School Library Journal
Gr 2-5-- Walter, an environmental ignoramus of a 10 year old, is careless or scornful of such elementary actions as recycling or tree planting. One nightmarish evening, however, he visits a future where his daydreams of technological paradise are demolished. Instead, there is merely a horrifically exacerbated continuation of today's eco-problems: landfills, expressways, smog, lifeless oceans, and vanished wilderness. Walter awakens reformed, and is rewarded with another dream: the future redeemed. As the story exhibits Van Allsburg's ``signature'' character (a child free of adult supervision) and plot (the dream-vision), so the pictures display the hallmarks of the artist's style: bird's- and worm's-eye perspectives, dramatic lighting effects, some geometric simplification of forms. Wordless double-page spreads alternate with pages of text and small vignettes. The abstract beauty of the images produces a curious tension with the idea of a barren and ugly future; the stylized orderliness of the art is itself eerily disturbing. That this depicts the nightmare of a child may excuse some inconsistencies (in an utterly ruined environment would trees still be cut down for toothpicks?), but the real disappointment comes at the end. Walter's utopian vision is an unchildlike nostalgia trip: a suburban reprise of the '40s. Such a sentimental and parochially narrow vision of a future for a privileged few is the chief failure of this well-meaning effort. --Patricia Dooley, University of Washington, Seattle
From the Publisher

"Van Allsburg reaches a new pinnacle of excellence in both illustration and storytelling . . . His fable builds to an urgent plea for action as it sends a rousing message of hope."—Publishers Weekly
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Product Details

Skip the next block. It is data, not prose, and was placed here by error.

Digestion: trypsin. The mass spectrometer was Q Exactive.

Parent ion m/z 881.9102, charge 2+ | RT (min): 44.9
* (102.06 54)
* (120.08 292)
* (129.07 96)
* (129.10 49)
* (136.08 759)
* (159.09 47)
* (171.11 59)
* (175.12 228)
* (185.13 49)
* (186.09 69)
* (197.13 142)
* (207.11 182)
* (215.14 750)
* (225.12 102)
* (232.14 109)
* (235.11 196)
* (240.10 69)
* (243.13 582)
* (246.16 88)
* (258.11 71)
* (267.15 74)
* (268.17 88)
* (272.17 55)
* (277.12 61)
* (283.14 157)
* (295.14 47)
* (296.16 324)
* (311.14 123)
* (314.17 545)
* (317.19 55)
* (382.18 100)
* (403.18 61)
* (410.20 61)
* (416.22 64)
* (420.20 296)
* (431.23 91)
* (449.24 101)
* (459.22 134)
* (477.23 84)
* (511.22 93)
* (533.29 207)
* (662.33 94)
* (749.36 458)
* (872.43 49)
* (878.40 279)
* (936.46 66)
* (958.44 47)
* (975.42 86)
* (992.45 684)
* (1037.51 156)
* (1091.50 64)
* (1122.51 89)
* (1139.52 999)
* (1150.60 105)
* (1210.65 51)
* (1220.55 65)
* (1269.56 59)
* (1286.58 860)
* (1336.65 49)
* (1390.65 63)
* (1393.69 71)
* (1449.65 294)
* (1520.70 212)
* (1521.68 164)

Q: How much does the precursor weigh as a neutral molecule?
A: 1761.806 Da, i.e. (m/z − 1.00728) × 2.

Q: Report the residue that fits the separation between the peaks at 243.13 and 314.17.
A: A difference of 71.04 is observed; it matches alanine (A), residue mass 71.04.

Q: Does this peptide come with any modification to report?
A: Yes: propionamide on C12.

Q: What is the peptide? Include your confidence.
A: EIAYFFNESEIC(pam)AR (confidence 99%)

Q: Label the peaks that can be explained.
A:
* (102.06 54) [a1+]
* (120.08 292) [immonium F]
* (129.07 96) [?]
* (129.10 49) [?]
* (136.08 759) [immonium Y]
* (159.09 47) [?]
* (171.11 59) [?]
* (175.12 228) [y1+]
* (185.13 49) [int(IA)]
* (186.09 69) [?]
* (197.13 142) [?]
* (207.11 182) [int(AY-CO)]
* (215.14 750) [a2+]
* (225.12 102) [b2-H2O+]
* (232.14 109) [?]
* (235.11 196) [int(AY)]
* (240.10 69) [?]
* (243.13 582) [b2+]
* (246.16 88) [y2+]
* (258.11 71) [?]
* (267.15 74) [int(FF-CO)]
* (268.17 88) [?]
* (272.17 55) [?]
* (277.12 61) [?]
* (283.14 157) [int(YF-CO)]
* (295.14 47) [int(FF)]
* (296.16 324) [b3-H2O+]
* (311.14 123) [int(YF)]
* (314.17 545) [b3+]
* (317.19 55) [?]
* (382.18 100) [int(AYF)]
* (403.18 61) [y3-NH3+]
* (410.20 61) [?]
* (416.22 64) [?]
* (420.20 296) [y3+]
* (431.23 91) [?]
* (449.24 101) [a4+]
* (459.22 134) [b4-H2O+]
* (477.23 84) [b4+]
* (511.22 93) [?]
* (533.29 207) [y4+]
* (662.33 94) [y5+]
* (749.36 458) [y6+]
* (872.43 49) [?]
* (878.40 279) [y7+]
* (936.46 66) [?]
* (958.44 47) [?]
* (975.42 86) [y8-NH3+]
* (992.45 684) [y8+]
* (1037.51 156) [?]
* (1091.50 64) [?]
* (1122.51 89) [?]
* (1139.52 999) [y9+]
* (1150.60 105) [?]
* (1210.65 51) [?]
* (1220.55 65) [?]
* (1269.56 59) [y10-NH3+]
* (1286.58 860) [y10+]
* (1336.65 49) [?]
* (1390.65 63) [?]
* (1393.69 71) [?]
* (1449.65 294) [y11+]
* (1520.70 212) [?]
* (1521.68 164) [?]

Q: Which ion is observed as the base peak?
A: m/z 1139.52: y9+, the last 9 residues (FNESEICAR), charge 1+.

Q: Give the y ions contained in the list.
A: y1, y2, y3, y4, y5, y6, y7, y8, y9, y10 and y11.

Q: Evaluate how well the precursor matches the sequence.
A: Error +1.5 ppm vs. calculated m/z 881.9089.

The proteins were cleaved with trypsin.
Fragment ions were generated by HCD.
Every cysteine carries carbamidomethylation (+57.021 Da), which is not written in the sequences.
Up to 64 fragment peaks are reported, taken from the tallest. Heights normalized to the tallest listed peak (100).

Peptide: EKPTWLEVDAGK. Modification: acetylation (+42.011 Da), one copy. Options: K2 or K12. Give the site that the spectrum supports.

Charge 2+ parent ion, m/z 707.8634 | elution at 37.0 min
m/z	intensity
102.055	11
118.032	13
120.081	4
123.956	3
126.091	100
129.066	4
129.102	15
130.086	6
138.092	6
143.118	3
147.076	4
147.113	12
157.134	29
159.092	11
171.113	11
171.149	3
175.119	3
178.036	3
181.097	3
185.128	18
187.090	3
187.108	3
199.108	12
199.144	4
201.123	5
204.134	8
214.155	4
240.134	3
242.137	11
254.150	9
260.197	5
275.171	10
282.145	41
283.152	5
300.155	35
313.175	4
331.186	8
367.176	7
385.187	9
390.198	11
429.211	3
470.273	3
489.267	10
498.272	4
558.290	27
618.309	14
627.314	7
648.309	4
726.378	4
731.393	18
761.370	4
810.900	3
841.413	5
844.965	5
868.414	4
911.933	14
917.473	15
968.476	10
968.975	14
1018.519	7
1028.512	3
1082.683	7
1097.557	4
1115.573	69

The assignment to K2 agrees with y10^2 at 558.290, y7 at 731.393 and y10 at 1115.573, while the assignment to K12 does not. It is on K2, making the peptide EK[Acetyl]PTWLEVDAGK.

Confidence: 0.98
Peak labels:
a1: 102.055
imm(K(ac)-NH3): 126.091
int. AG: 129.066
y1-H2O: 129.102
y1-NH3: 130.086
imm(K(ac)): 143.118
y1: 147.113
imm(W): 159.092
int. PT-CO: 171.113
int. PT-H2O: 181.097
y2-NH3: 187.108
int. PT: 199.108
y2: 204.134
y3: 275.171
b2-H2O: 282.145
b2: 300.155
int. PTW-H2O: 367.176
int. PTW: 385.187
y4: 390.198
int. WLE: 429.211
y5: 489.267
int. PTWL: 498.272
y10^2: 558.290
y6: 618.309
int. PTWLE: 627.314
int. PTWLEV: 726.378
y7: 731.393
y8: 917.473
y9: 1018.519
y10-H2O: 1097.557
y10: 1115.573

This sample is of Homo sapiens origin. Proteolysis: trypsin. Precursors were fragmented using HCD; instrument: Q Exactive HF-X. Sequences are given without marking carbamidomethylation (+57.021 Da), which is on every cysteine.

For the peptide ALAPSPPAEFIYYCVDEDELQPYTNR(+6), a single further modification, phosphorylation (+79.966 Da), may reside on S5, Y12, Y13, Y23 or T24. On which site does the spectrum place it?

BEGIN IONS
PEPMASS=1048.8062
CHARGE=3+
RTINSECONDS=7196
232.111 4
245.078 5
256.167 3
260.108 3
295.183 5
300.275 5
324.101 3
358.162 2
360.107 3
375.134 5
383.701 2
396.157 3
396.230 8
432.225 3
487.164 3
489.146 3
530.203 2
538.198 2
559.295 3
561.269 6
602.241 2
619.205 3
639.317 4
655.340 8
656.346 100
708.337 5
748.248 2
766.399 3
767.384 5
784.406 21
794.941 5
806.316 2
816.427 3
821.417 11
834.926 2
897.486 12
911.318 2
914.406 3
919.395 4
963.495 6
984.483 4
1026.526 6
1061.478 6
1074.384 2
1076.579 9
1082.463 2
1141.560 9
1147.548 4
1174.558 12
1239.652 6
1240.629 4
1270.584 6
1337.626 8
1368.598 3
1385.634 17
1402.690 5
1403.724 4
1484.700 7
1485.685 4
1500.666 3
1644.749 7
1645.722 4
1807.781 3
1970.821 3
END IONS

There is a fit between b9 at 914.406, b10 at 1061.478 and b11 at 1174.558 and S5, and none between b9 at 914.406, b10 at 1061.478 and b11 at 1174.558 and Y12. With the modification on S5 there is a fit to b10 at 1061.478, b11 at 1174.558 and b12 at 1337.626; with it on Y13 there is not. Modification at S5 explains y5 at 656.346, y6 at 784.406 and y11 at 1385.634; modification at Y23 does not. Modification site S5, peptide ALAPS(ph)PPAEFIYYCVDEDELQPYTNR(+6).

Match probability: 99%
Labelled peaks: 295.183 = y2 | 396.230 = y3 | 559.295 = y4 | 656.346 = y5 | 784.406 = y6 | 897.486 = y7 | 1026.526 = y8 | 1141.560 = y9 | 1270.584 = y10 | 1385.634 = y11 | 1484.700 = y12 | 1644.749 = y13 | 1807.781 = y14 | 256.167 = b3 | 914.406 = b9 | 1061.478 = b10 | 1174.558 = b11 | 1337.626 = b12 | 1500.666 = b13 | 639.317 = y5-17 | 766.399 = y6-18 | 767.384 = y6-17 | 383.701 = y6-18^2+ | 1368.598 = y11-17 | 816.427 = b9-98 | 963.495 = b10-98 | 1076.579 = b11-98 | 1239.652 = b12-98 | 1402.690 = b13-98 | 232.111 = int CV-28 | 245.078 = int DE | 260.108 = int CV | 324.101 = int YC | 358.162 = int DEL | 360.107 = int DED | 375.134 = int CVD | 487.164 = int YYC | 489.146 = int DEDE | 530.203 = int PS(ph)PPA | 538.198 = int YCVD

• ISBN-13: 9780395533086
  • Publisher: Houghton Mifflin Harcourt
  • Publication date: 10/28/1990
  • Format: Library Binding
  • Edition description: None
  • Edition number: 1
  • Pages: 48
  • Sales rank: 486,825
  • Age range: 7 - 10 Years
  • Lexile: 550L (what's this?)
  • Product dimensions: 8.75 (w) x 11.25 (h) x 0.13 (d)

Meet the Author

CHRIS VAN ALLSBURG is the winner of two Caldecott Medals, for Jumanji and The Polar Express, as well as the recipient of the Caldecott Honor for The Garden of Abdul Gasazi. The author and illustrator of numerous picture books for children, he has also been awarded the Regina Medal for lifetime achievement in children's literature. Chris Van Allsburg was formerly an instructor at the Rhode Island School of Design. He lives in Rhode Island with his wife and two children.

Biography

Multiple Caldecott Medal winner Chris Van Allsburg grew up in the 1950s in and around Grand Rapids, Michigan. He majored in sculpture at the University of Michigan's College of Architecture & Design and graduated in 1972. He received his M.F.A. in 1975 from Rhode Island School of Design.

After graduate school, Van Allsburgh set up a sculpture studio in Providence, married and settled in the area, and began exhibiting his work in New York City and throughout New England. Around the same time, he became interested in drawing. His wife, Lisa, encouraged him to pursue children's book illustration, putting him in contact with her friend David Macauley, a successful artist and author. Macauley's editor at Houghton Mifflin was impressed by Van Allsburgh's work and advised him to try his hand at illustrating a story of his own. His maiden effort, The Garden of Abdul Gasazi, was published in 1979 and received a Caldecott Honor Medal.

Since that auspicious beginning, Van Allsburgh has gone on to produce a string of wonderfully inventive, critically acclaimed, and award-winning books. He gathers inspiration from unlikely quarters -- the progress of ants across a kitchen counter, crayon streaks in a child's coloring book, a children's board game come to life -- and executes his ideas on a provocative but surefire "What if..." principle.